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by Ian Fortey
Some people have bizarre notions on what they can lay claim to in the world. Like you probably accept that you can cook a ham and call it your own, but what do you do when you want to lay claim to a smell, or weather, or a natural disaster? Well ...
The State May Own Your Rainwater
When I was a wee lad, my grandparents had a rain barrel out by their garage to catch runoff from the roof. It was a big, chocolate brown monstrosity bound with massive black iron rings, and it was the most disgusting thing on Earth. The inside was lined with a thick coating of moss, and squirrels routinely used it as a means of ending their own lives. They never used the water for anything, either. It was just there, being stagnant and weird for all eternity. And in places like Utah, it would have been straight up illegal. The government owns that rain.
Does that mean you can sue the government for ruining your leather boots?
In Colorado, a law wasn't passed until 2016 that allowed a homeowner to collect up to 110 gallons of water for use on their own property. Don't you dare think of using it next door or on the street. In Oregon you can only collect rainwater on your roof. Whatever lands in the yard belong to the Mole Men below. In Utah, you can register to collect up to 2,500 gallons of rain or remain unregistered and max out at 100 gallons.
The reasons for banning rainwater collection have to do with mostly confused notions of water tables, water conservation and maybe the aliens from the movie Signs, fearful of being destroyed after all their hard work crossing the galaxy. We just don't know for sure. Most states will happily let you own whatever dampness accumulates on your own property, but you do need to check just to be safe. You don't want the Bureau of Rain and Morning Dew kicking your door in at 3 am to haul you to a detention facility full of scofflaws.
Hasbro Owns The Rights To The Smell Of Play-Doh
Remember Play-Doh? That squishy, colorful and oddly salty treat from your childhood that you weren't supposed to eat? It was the best. It still is! And one of the most distinctive things about those little cups of dough was that smell. It was like a wheat-coated foot, soaked in salt water. Turns out Play-Doh probably has no smell of its own when it first gets pooped into existence by the elves that make it. The smell is actually added afterwards so you know you have the real deal. And to protect that distinct stink, the smell has been trademarked.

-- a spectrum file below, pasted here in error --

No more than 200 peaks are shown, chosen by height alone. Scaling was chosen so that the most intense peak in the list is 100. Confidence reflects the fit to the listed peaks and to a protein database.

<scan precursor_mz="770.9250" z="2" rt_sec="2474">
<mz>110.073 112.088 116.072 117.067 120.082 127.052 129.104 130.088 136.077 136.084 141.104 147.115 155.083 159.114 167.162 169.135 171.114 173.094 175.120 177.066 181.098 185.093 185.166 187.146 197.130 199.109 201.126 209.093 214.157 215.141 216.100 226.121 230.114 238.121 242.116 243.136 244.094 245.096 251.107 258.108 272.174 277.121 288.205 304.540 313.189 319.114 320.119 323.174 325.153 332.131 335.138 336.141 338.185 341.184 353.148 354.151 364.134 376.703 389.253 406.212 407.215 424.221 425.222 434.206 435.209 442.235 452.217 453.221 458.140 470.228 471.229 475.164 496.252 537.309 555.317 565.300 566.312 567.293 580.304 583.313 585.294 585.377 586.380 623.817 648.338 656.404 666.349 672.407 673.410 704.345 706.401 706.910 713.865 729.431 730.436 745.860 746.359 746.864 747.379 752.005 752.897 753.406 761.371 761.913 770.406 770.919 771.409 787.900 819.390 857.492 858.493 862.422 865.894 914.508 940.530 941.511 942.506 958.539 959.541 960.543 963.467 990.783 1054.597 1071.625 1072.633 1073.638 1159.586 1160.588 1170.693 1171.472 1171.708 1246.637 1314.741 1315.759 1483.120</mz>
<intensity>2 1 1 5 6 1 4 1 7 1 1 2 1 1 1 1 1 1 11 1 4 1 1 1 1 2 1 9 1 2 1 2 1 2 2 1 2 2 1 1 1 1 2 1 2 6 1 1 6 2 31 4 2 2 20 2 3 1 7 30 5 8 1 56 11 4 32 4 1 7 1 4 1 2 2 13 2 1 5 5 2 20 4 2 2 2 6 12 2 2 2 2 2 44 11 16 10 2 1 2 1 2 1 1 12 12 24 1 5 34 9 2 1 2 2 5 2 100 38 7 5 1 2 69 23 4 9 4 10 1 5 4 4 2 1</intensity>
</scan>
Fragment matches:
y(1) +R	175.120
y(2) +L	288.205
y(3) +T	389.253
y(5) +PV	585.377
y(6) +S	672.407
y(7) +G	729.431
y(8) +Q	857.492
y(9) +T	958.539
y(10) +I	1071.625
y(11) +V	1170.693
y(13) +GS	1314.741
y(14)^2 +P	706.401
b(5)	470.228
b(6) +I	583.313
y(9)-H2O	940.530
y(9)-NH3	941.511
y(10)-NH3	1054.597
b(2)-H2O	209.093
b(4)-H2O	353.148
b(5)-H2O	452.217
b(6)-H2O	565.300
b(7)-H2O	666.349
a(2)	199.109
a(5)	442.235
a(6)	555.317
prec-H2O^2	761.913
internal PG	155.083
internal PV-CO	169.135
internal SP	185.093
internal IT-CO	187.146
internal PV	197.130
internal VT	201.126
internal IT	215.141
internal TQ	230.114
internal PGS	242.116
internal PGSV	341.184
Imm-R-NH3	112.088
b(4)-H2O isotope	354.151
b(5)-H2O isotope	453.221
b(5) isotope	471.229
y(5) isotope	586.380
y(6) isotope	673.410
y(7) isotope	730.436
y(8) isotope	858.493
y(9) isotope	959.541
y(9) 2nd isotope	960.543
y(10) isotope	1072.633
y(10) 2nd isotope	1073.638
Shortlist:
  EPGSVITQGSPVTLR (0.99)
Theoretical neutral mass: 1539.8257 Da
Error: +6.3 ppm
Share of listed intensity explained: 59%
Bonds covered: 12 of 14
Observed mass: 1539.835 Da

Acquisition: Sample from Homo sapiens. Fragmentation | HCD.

You definitely ate some. Don't even try to lie about it.
The idea of trademarking a recipe seems legit and sensible. You created a thing and put it down on paper and now it can be legally yours. No one is likely to argue with that. But the smell of a thing? That's literally some gas and particulate floating around in space. That's a pie at grandma's house. That's a fart in an elevator. How can you claim to own that? I mean, I can understand colognes and perfumes doing it, because they're actually selling the smell, itself. The smell is the product. But in this case, the smell is incidental. Nobody buys Play-Doh just to sniff it. At least we hope.
Regardless of the ephemeral nature of smell, Hasbro does, in fact, own Play-Doh stank. You can't add that stank to your pizza or make Play-Doh Febreze or even make sensual Play-Doh cologne. Fun fact, that last one isn't a joke ... there's real Play-Doh cologne out there for when you want to go to an important meeting and make everyone in the room ask "Hey, did Jerry have sex with some Play-Doh?" You know, assuming your name is Jerry.
George Raymond Buttle Bought A Volcano
Supervillain real estate is an under-appreciated marketplace these days. You can't just set up shop as a devious shadow entity in your garage or a Tesla headquarters. A good super villain needs a super villainous lair. If only you could actually own a volcano. Well good news, evildoers, you can! Or at least, some people have. It probably takes more than an ad on Craigslist to get one, but still ...
George Raymond Buttle was a stockbroker, so he might have actually been a supervillain to begin with. Whatever his motives, he was well enough off in 1936 that he bought Whakaari Island, near New Zealand. The island had previously been purchased from the Maori people for some rum, because someone is always trying to scam the locals on a land deal. The owner tried to mine sulphur there, but an accident killed all 10 of the miners and left not a trace of their bodies.
This island, complete with volcano, changed hands a couple of times before Buttle got it. Why buy a volcanic island with a history of mayhem? Allegedly because he "rather liked the idea of owning a volcano." That's a motive you can get behind.